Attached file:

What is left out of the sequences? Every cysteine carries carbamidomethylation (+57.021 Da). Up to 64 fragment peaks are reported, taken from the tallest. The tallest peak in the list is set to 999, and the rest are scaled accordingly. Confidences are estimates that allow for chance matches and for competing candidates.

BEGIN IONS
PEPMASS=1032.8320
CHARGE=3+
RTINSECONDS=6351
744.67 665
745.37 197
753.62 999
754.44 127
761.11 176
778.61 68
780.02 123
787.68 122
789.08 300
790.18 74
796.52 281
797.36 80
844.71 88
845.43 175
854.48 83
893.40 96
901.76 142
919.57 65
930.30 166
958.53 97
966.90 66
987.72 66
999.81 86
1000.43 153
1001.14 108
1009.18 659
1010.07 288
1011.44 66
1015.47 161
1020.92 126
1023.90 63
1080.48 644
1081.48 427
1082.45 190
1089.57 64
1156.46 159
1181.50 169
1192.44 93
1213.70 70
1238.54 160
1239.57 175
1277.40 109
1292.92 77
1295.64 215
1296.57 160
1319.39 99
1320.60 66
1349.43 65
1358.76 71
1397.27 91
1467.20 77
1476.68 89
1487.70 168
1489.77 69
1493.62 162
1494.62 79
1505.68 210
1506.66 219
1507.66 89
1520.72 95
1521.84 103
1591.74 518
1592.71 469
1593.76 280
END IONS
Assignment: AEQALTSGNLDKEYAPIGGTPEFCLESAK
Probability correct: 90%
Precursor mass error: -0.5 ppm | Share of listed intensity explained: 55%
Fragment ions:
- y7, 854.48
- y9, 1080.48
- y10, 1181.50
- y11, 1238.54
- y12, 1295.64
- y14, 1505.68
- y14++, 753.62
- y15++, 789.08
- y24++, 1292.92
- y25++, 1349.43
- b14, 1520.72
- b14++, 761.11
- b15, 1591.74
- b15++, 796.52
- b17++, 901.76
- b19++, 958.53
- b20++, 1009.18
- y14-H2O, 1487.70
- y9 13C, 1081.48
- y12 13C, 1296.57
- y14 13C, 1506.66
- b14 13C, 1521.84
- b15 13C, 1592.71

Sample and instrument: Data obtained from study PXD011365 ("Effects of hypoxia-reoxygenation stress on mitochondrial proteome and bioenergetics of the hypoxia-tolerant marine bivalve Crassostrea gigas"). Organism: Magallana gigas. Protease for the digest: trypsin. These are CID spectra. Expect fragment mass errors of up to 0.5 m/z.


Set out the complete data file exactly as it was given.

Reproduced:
What is left out of the sequences? Every cysteine carries carbamidomethylation (+57.021 Da). Up to 64 fragment peaks are reported, taken from the tallest. The tallest peak in the list is set to 999, and the rest are scaled accordingly. Confidences are estimates that allow for chance matches and for competing candidates.

BEGIN IONS
PEPMASS=1032.8320
CHARGE=3+
RTINSECONDS=6351
744.67 665
745.37 197
753.62 999
754.44 127
761.11 176
778.61 68
780.02 123
787.68 122
789.08 300
790.18 74
796.52 281
797.36 80
844.71 88
845.43 175
854.48 83
893.40 96
901.76 142
919.57 65
930.30 166
958.53 97
966.90 66
987.72 66
999.81 86
1000.43 153
1001.14 108
1009.18 659
1010.07 288
1011.44 66
1015.47 161
1020.92 126
1023.90 63
1080.48 644
1081.48 427
1082.45 190
1089.57 64
1156.46 159
1181.50 169
1192.44 93
1213.70 70
1238.54 160
1239.57 175
1277.40 109
1292.92 77
1295.64 215
1296.57 160
1319.39 99
1320.60 66
1349.43 65
1358.76 71
1397.27 91
1467.20 77
1476.68 89
1487.70 168
1489.77 69
1493.62 162
1494.62 79
1505.68 210
1506.66 219
1507.66 89
1520.72 95
1521.84 103
1591.74 518
1592.71 469
1593.76 280
END IONS
Assignment: AEQALTSGNLDKEYAPIGGTPEFCLESAK
Probability correct: 90%
Precursor mass error: -0.5 ppm | Share of listed intensity explained: 55%
Fragment ions:
- y7, 854.48
- y9, 1080.48
- y10, 1181.50
- y11, 1238.54
- y12, 1295.64
- y14, 1505.68
- y14++, 753.62
- y15++, 789.08
- y24++, 1292.92
- y25++, 1349.43
- b14, 1520.72
- b14++, 761.11
- b15, 1591.74
- b15++, 796.52
- b17++, 901.76
- b19++, 958.53
- b20++, 1009.18
- y14-H2O, 1487.70
- y9 13C, 1081.48
- y12 13C, 1296.57
- y14 13C, 1506.66
- b14 13C, 1521.84
- b15 13C, 1592.71

Sample and instrument: Data obtained from study PXD011365 ("Effects of hypoxia-reoxygenation stress on mitochondrial proteome and bioenergetics of the hypoxia-tolerant marine bivalve Crassostrea gigas"). Organism: Magallana gigas. Protease for the digest: trypsin. These are CID spectra. Expect fragment mass errors of up to 0.5 m/z.